Roaming through contexts with Roam: How I use it

This is the last, 5th instalment on Roam. Here I’ll share how I use it. This part will be easier to write than some of the previous ones. What won’t be easy is to keep it short.

Here are the links to the previous post in the series: Part 1: what is it, Part 2: Distinction, Part 3:Self-reference, and Part 4: Organization.

Migrating from Evernote to Roam felt like going backwards and forward at the same time. Before Everone, I used to use Zim. In Zim creating a new note from within a note and backlinks were standard features from the first release1Evernote is lacking them to this date, 17 years after its launch. That’s why it felt like going backwards. And it felt also like a big leap forward because Roam changed the game not only on note-taking but on personal knowledge management in general.

The main difference is that conceptually Roam treats the data as a graph. I’m not referring to the graph visualizing how pages are linked by references. This view shows only a small part of the graph, hiding the main element, the block. Blocks in Roam are basically paragraphs and other content chunks with unique identifiers. Blocks are not something RoamResearch came up with. Many content management tools, for example, WordPress, refer to the content components as blocks. But Roam pushed that idea a few steps further by allowing blocks to quickly be nested, referred to, embedded, created from a piece of text in a block, appear in the sidebar, being searched and queried. Block capabilities can be extended and it has been, beyond what I thought was possible. Yet, for me, the most important thing is that blocks, along with the special kind of block called “page”, are the nodes of my graph.



To get the most of my graph, I follow certain conventions and practices. As I explained in detail in Part 2, creating a page reference is making a distinction. It is followed by further distinctions. For example, I may create a reference to a named entity such as Paris, Athens, and Alice. In the context of a block, I know if I mean Paris the city, or Paris the street, or Paris the square, or Paris the cafe. I also know if I mean Athens the city or Athens Research, the open-source tool, inspired by Roam. I know that Alice is a person, and I know that I meant Paris the city, and Athens the tool but I want to let my graph know that as well. To query my graph, just like when querying Wikidata or DBpedia, it becomes very important to know the type of a thing. That’s one of the reasons to have a knowledge model, an ontology. In the example above in the page of Alice, I make a statement [is a::] [[Person]], where [is a::] and [[Person]] are defined in my ontology, [is a::] as a [[Property]] and [[Person]] as a [[Class]], using again the typing relationship [is a::]. This way [[Alice]] [is a::] [[Person]], [[is a]] [is a::] [[Property]], [[Person]] [is a::] [[Class]], and also [[Property]] [is a::] [[Class]].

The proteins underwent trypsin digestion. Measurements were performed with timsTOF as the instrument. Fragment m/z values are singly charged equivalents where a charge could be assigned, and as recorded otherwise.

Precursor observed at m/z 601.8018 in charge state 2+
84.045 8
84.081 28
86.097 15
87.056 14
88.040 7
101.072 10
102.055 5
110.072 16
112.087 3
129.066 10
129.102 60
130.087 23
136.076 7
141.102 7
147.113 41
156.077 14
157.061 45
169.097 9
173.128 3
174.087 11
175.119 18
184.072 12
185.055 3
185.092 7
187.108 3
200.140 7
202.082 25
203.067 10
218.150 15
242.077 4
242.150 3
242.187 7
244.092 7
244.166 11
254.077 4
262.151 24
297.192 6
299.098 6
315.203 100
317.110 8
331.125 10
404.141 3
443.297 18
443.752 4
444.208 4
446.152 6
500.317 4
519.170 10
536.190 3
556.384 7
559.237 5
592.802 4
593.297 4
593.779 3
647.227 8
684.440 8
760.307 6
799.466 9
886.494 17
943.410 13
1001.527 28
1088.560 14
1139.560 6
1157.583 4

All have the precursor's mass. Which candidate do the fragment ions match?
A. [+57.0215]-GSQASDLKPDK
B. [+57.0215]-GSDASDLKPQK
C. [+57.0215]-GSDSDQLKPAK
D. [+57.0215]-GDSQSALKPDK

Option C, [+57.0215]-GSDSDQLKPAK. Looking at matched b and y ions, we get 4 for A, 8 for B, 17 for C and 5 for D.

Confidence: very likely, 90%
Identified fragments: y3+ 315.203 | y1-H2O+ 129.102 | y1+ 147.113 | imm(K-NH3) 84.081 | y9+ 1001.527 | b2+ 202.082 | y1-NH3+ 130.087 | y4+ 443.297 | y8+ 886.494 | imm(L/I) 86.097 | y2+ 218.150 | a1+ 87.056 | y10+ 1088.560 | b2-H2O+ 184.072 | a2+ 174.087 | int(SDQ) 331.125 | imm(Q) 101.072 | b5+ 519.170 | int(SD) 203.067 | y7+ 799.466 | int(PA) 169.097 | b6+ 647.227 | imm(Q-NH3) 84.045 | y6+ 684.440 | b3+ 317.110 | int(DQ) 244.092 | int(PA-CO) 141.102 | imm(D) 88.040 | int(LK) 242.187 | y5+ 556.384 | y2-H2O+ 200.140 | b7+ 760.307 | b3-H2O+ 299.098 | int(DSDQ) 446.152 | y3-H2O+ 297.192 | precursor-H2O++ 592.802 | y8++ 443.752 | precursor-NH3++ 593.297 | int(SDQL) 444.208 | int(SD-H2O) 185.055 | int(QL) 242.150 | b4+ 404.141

Roam is very flexible. That’s great but it comes with a price. When the graph grows it may become unmanageable. On the other hand, applying a fixed schema would be very restrictive. That’s why, to find the balance, I decided to use an ontology but an emergent one. What I do is look for patterns in the way I use Roam and then decide which of them I want to establish as conventions to follow. I call this emergent ontology RIO. It stands for “Roam Internal Ontology”. Since Roam cannot reuse external ontologies such as or Dublin core, I can at least maintain an internal one, to get better organization and retrieval.